Her tombstone is inscribed “Until The Day Dawns.”

Another incredible American I never learned about in history classes!

Lassoing a Mail-Order Bride Web FINAL


Excerpt from Her Hurry-up Husband in the just released antho...Rancher Hezekiah is waiting at the train station for his mail order bride, needing a wife for life. Little does he know Omaha debutante Elspeth wants a husband for only one month.

For a quick second, Hezekiah considered jumping on the train and riding it to Utah. The iron bench he sat on was harder than any boulder, colder than a long night in a line shack. What had he done? 

His heart thumped so hard it hurt and all but broke a rib when the woman departing the train came into eyeshot.

A woman wrapped in a black cloak like a bat closing its wings. A woman with hair so white she could have been the snow queen in a fairy tale. And so old she could have mothered Methuselah.

Good Lord, had the telegraph operator in Omaha meant 91, not 21?

The conductor gently loaded her onto the platform, and Hez prayed for death.

“Great granny? Great granny?”

A herd of Hunsakers ran from behind their worn-out wagon, all nine of ’em grabbing the old lady close. Life returned to Hez’s bloodstream.

But his heart stopped again when he heard the conductor call out his name.

“Hezekiah Steller? This lady’s looking for you.”

It was happening for real. Hez, heart stopped, plodded forward like he was that old woman’s man. Until the conductor pulled another female outside and unwrapped the long linen duster passengers wore to keep away the coal dust.

Beneath the grimy coat stepped his bride. Like an angel bursting forth from a bank of clouds. Like a dream coming true. Her beauty astonished him; her tiny waist brought on sweet relief. And Hez realized his life would never be the same. Realized he just might never breath normal again.

“How do, ma’am.” He tried to speak but no sound came forth.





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21 thoughts on “Dr. Sue…Until The Day Dawns ~Tanya Hanson”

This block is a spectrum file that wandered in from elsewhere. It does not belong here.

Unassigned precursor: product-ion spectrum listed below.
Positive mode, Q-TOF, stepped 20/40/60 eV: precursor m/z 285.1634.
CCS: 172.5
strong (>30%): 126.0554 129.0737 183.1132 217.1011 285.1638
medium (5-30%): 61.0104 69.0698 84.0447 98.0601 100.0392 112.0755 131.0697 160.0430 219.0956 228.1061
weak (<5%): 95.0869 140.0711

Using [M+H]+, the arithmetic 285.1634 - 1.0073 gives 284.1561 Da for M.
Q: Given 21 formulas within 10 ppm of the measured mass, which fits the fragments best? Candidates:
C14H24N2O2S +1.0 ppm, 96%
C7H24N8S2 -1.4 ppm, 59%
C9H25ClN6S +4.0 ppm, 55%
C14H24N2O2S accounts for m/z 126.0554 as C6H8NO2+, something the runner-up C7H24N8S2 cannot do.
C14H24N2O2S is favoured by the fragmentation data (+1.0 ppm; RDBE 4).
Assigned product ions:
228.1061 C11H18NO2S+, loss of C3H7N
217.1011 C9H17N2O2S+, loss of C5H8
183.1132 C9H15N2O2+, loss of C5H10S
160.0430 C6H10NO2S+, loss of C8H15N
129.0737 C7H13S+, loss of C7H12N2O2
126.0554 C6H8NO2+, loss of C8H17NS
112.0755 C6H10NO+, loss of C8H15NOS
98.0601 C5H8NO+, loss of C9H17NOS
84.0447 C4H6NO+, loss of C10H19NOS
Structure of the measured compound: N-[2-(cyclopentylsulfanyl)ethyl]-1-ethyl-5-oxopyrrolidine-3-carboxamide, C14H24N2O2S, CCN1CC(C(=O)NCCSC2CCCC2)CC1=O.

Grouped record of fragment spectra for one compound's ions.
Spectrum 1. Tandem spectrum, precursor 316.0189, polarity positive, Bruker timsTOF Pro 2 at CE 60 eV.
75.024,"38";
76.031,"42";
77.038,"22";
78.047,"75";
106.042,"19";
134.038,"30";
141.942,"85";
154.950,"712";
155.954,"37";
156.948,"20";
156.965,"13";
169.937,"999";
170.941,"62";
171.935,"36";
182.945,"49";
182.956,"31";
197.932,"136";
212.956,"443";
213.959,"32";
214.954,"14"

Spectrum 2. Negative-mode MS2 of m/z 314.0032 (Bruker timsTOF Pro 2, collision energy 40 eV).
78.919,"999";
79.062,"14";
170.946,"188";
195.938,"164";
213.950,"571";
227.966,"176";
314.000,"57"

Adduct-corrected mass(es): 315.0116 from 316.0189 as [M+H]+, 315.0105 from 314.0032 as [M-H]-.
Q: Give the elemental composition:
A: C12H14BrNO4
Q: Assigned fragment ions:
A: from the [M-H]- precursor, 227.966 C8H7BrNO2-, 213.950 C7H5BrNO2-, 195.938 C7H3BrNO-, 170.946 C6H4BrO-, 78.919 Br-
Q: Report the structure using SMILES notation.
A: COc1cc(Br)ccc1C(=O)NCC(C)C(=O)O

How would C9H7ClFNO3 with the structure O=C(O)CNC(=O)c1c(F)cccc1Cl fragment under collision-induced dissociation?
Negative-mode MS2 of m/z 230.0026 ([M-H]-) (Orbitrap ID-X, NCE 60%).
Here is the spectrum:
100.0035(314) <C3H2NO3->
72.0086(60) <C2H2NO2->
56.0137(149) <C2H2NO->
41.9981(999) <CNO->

1. Wow, so interesting! I love reading about the early pioneers in medicine and other professions also. Dr. Sue was an amazing woman. Thanks for bringing her to my attention. This just proves that you can do whatever you want if you’re willing to work for it. She certainly did.

  2. Hi Margaret! I love finding out about terrific historic people…I just wish more of them made it into school curriculums. What an amazing woman she was. I think Dr. Sue would make a great side character in a book someday! Thanks for your kind words about the new story, it was a fun one to write.

  3. Hi Linda, I was so impressed with this woman. So many first’s. So much bravery. She died way too young. Thanks for stopping by today, Linda.

    hi Winnie, good to see you. I hope you like the book…four short novellas just in time for busy summer days. Won’t take long LOL. Guess I shoulda done a giveaway today. We just got home from a trip and I fear I’m not back in the writer zone yet, sheesh.

  4. WOW, Tanya! I had never heard of Dr. Sue, either. This is just fascinating. Thanks for a wonderfully informative post–I need to read more about her, now. You’ve really piqued my interest.